“A revisionist history has been taught here in Hawaii since the early 1900s that presented Hawaii as if it was a part of the United States when in fact there is clear evidence that it’s not,” he said.

“We need to address this because it will affect our people but it also affects everyone.”

Dr Sai says if the Kingdom of Hawaii does indeed still exist, many historical treaties with nations including the UK and Australia would still be in effect.

International law

The US may be in violation of international law if Hawaii is still technically its own country.

The US would be guilty of appropriating funds by taxation and other related crimes, by not complying with occupation laws.

Dr Sai says within the framework of international law, there is presumed of continuity of a country when it is established.

“All that needs to be provided is evidence that Hawaii was a country (and it was, fully recognised by the United States and Great Britain and everyone else),” he said.

“It places the burden upon the United States to provide overwhelming evidence that it in fact extinguished Hawaii as an independent state under international law.

“In the absence of that evidence, the Hawaiian kingdom continues to exist.”

Hawai‘i News Now – Office of Hawaiian Affairs CEO to keep job

Hawai‘i News Now reports “Office of Hawaiian Affairs CEO to keep job.”

Hawaii News Now – KGMB and KHNL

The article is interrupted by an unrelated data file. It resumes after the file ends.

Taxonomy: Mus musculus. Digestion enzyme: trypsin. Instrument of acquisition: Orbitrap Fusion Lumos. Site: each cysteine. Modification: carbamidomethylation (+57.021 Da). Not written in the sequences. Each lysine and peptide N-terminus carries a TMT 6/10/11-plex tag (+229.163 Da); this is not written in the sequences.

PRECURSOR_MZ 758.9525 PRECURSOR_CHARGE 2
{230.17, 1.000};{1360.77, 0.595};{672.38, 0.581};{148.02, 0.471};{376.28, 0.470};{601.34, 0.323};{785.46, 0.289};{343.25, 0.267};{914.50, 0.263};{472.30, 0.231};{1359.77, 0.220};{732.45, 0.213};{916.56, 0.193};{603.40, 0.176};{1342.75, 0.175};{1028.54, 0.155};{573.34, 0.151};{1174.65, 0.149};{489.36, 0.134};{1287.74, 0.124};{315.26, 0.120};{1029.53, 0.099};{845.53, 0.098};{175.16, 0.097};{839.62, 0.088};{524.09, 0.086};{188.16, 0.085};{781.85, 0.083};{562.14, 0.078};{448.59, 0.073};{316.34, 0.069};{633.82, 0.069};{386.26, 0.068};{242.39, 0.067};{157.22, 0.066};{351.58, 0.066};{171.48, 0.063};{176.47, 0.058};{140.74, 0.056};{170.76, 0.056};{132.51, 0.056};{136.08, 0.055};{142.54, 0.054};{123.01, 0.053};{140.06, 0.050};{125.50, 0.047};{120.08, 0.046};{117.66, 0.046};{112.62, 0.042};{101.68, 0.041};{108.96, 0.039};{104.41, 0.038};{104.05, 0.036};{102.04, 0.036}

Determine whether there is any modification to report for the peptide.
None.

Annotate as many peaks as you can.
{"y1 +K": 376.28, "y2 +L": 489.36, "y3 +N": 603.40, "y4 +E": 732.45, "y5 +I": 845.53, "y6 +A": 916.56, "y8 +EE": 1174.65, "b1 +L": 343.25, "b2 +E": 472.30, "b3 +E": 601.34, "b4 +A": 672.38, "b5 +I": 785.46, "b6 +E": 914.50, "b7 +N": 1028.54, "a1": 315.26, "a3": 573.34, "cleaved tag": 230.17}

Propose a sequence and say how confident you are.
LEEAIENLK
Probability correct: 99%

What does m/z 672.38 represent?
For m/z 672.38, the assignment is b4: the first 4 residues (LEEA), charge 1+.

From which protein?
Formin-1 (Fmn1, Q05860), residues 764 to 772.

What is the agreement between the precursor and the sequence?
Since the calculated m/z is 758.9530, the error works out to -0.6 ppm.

HONOLULU (HawaiiNewsNow) – Trustees with the Office of Hawaiian Affairs met for hours behind closed doors Monday to discuss the fate of CEO Dr. Kamana’opono Crabbe.  There was concern from Dr. Crabbe’s supporters, dozens of whom gathered outside the OHA boardroom, that he would be fired and the longer trustees stayed in executive session the more anxious the crowd grew.  But just before 6 p.m., Dr. Crabbe and the Board of Trustees emerged united to say they were moving forward together.

Dr. Crabbe ignited an internal dispute that has since sparked a public debate after he sent an official inquiry to the state department asking for a legal opinion on whether the Kingdom of Hawaii still exists.

When OHA’s nine trustees learned of the letter — they sent a letter of their own rescinding the request.  Two trustees later changed their mind and now support Dr. Crabbe’s inquiry.

“In our discussions today, the board and I do agree that there’s merit to the questions that were brought up in the letter. We have agreed to move forward with our community. I believe the board will be conducting a meeting on March 29 to hear feedback from our community regarding our nation building process. The board has agreed that we recognize the illegal overthrow of our Hawaiian Kingdom and how to best seek clarification of that status as we move forward,” said Dr. Crabbe.